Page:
Excise duty at 15 percent has been imposed on international air tickets. Haj fare/tickets have been exempted from duty. The duty on retail sale of cigarettes has been increased.

Money changers, exchange companies and brokerage of foreign exchange dealers will pay 5 percent excise duty. Cable operators will pay Rs 25 per month per connection. The duty for insurance services has been increased from 3 percent to 5 percent. Financial service providers will pay 5 percent duty.

Duty on import of pesticides has been reduced to 30 percent. Non-chemical fertiliser import has been allowed at zero-rated sales tax. Aircraft of all kinds exempted from sales tax; duty on reclaimed oil reduced. Its importers will pay a uniform duty of Rs 2000. Duty on trains travel withdrawn. Duty-free import of trucks and dumpers of five tons and above allowed. Duty-free import of pulses allowed to bring down prices of these items in the local market for immediate relief.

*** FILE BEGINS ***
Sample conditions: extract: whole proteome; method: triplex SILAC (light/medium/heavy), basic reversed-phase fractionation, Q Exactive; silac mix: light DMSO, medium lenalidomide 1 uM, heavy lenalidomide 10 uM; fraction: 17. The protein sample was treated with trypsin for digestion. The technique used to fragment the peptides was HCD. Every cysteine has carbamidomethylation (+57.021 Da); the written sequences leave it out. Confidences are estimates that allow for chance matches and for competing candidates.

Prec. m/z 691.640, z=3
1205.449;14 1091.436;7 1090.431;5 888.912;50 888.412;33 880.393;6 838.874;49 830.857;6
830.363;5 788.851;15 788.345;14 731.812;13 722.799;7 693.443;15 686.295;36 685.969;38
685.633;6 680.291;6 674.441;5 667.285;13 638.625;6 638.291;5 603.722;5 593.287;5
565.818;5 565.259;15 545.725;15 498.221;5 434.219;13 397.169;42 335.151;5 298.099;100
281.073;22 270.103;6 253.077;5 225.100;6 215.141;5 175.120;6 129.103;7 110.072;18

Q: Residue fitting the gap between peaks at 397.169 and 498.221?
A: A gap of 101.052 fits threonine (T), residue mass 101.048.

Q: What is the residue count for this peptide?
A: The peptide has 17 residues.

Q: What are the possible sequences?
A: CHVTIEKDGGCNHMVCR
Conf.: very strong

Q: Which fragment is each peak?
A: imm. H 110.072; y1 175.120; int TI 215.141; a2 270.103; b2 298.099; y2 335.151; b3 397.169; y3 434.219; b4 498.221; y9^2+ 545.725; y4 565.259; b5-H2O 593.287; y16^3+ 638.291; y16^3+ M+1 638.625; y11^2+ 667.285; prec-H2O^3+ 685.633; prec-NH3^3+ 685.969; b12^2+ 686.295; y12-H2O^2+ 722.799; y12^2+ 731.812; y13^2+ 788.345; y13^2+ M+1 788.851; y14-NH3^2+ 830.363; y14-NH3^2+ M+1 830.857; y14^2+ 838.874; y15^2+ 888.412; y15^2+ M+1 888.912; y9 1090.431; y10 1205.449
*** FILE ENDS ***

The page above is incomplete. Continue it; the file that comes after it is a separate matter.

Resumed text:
Many kitchen items have been covered under Prime Minister's relief package.

Rs 2.5 billion subsidy will be give on pulses, Rs 7 billion for sugar. Utility Stores Corporation will expand its network outreach to maximum number of people. District governments will appoint magistrates to check price hike.

A special package has been announced for self-employment. The government will provide loans for the package at concessional rates.

Tax limited on cash withdrawal has been doubled.


Sureshlasi Thursday, March 29, 2007 08:12 PM

Sticky: Business Reports
[SIZE="5"][B][FONT="Comic Sans MS"][COLOR="DarkOliveGreen"]South Asia's Growth to Remain Strong in 2007-2008, Says ADB[/COLOR][/FONT][/B][/SIZE]

TOKYO, JAPAN - South Asia’s economic growth is expected to moderate to 7.7% in 2007 and rise slightly to 8% in 2008. Tight monetary policy measures taken by several countries in the region in 2006 are expected to dampen consumption while investment and growth in developed countries ease, according to a major ADB report released today.

The services sector is expected to drive economic growth in South Asia, supported by accelerated growth in manufacturing, according to ADB’s flagship annual economic publication, Asian Development Outlook (ADO).